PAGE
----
Number three: Follow the clues the grant-maker gives you.

This means using the language the grant-maker uses. Sometimes, this can be subtle. The Orfalea Foundation, for example, uses positive, “strength-based,” or “asset-based,” language in describing its work. Its mission reads, “Strengthening communities by empowering individuals.” Its REACH program, which stands for Resilience, Education, Adventure, Community and Health, “works to prepare students for lives of purposeful action, continuous learning, and the courageous pursuit of opportunity.” Notice that there isn’t a mention of “problems,” “needs,” “underserved,” or other language that one commonly finds in descriptions of nonprofit work. The Orfalea Foundation doesn’t want to fill holes; it wants to scale mountains. It wants to work with nonprofits that see their clients as potentialities waiting to be unleashed; not as problems needing to be “fixed” or “solved.”

The Orfalea program officer working with one of our clients, AHA!, went so far as to recommend that AHA! use the term “diversity appreciation” rather than “”eracism,” or “tolerance” in the grant application describing the goals of its teen after-school program. Yes, all three terms refer to the same issue, but one describes a benefit; the second refers to a problem; and the third lacks enthusiasm. While not all prospective funders will quibble over the use of individual words, the point is still worth noting: You should describe your work through the lens of your prospective funder, not through your own conventional frame.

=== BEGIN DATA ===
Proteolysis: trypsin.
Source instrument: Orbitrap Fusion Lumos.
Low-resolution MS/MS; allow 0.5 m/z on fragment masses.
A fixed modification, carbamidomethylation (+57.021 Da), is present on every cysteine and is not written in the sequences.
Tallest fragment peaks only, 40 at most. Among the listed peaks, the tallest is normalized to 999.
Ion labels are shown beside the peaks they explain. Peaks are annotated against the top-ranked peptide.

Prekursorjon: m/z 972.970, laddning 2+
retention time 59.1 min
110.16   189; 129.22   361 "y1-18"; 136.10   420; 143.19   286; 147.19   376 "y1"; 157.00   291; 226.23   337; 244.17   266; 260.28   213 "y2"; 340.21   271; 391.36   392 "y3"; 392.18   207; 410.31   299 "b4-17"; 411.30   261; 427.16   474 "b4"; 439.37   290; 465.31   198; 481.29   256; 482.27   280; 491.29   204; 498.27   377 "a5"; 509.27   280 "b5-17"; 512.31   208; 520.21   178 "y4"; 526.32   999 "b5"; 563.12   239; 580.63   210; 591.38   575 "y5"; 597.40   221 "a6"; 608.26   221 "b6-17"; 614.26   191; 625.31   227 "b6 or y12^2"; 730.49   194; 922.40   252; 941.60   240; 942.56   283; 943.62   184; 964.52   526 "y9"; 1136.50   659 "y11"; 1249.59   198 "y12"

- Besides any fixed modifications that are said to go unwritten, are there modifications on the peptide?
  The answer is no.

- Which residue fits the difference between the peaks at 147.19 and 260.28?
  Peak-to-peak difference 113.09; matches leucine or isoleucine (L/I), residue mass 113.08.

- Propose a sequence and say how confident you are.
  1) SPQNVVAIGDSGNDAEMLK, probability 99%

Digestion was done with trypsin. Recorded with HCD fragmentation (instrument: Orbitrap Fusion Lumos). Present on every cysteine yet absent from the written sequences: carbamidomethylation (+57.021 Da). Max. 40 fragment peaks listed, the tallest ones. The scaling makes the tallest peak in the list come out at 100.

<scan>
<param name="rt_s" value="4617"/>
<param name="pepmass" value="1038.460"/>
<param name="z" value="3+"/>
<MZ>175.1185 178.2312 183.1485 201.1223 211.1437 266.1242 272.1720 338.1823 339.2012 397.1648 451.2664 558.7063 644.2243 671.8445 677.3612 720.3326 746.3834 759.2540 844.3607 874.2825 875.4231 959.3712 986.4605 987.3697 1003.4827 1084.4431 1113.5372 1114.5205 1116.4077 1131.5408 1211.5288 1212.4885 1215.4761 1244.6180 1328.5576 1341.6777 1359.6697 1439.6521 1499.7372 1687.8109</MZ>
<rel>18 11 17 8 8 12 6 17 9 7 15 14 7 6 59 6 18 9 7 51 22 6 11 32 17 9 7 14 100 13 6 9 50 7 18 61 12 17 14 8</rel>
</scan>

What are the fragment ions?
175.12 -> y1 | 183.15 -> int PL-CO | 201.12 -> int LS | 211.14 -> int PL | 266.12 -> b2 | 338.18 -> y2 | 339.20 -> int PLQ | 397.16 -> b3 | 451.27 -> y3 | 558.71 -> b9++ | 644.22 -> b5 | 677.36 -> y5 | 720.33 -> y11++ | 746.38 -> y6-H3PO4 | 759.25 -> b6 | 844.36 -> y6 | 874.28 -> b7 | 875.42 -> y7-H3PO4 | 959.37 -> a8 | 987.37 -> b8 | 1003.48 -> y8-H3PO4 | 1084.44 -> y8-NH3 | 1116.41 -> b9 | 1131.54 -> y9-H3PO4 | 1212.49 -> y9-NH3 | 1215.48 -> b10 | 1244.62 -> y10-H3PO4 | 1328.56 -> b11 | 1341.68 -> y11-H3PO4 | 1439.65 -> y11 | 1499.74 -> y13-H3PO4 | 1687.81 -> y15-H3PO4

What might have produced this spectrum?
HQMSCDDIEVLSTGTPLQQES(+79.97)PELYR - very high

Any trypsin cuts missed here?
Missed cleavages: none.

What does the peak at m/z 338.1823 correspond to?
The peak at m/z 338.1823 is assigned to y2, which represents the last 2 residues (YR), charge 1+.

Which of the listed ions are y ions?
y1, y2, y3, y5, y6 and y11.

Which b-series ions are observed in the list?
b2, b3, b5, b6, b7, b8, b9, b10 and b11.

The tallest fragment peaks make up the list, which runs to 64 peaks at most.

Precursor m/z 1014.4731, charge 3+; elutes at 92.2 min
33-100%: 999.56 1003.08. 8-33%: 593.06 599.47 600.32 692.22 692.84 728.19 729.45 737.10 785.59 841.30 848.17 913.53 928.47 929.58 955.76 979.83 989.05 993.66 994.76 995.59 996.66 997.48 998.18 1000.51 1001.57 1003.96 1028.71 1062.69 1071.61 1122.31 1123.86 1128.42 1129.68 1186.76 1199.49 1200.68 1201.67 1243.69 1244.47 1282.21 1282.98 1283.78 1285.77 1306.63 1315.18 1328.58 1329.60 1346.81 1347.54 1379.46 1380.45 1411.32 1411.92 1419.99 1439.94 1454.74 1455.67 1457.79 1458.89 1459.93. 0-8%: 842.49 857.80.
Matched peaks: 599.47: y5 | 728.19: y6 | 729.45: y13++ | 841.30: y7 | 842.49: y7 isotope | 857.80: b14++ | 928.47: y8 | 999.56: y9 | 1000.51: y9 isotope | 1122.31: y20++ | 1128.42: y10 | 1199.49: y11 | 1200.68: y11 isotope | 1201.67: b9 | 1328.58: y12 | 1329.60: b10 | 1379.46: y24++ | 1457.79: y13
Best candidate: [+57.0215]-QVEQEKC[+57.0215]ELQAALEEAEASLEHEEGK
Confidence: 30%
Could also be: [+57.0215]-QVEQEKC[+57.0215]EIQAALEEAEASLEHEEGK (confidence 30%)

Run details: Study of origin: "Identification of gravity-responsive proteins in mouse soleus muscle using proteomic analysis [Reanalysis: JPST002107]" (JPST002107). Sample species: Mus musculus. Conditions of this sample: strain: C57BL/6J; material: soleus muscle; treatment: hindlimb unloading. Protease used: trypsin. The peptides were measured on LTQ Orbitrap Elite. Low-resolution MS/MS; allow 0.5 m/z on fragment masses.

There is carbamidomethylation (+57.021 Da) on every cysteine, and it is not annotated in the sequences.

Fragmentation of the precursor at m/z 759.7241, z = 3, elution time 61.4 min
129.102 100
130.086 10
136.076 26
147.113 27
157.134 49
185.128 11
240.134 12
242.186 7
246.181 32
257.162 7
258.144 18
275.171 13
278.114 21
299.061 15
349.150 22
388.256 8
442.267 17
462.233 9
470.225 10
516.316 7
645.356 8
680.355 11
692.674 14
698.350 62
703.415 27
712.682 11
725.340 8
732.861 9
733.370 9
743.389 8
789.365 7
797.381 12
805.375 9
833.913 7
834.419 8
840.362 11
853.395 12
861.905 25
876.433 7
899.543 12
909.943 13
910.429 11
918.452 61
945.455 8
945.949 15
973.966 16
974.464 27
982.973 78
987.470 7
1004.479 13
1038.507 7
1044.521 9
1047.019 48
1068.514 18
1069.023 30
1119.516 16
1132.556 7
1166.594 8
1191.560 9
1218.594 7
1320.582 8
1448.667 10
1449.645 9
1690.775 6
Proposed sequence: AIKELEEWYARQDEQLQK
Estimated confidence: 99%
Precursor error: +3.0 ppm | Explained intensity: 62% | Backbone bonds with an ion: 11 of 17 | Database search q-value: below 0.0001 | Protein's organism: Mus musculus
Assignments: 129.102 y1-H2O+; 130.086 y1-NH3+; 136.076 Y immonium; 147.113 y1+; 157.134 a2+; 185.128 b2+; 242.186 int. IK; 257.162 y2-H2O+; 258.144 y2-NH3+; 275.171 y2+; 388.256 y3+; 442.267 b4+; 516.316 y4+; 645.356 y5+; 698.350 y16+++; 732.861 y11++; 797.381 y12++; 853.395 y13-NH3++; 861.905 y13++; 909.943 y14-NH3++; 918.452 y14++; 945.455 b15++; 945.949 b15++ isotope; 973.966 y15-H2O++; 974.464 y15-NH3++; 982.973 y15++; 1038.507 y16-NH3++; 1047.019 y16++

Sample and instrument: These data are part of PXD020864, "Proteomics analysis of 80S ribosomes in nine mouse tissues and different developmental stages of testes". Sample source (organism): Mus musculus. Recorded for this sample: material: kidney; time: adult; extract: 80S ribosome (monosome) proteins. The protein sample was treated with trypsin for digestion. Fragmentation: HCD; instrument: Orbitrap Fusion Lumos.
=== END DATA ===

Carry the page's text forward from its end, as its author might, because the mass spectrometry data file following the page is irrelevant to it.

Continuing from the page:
This leads us to “secret” number four:

Customize each application to the organization you are applying to. It is seldom effective to write one grant application and mass mail it to a dozen organizations. Although there may well be language you can cut and paste for all applications—such as your organizational history and accomplishments—each funding organization is different and deserves individual thought and analysis. Each funding organization has its own purpose it is working to fulfill, and your job as a grant-writer is to show them how funding your organization helps them achieve their purpose.

Number five: Tell a good story.

At the end of the day, giving is an emotional decision. Yes, foundations are conservative, and they want to give to applicants that have solid management practices in place and that can quantify their results. And they want to feel good about giving. There are millions of organizations with good intentions trying to make a difference. Why should they fund yours? Because you’ve told them such a good story, you’ve made them such a believer in your efforts, that they want to be a part of it.

That’s “getting to ‘yes.’”

 

 –Leslee Goodman
Alchemy On Demand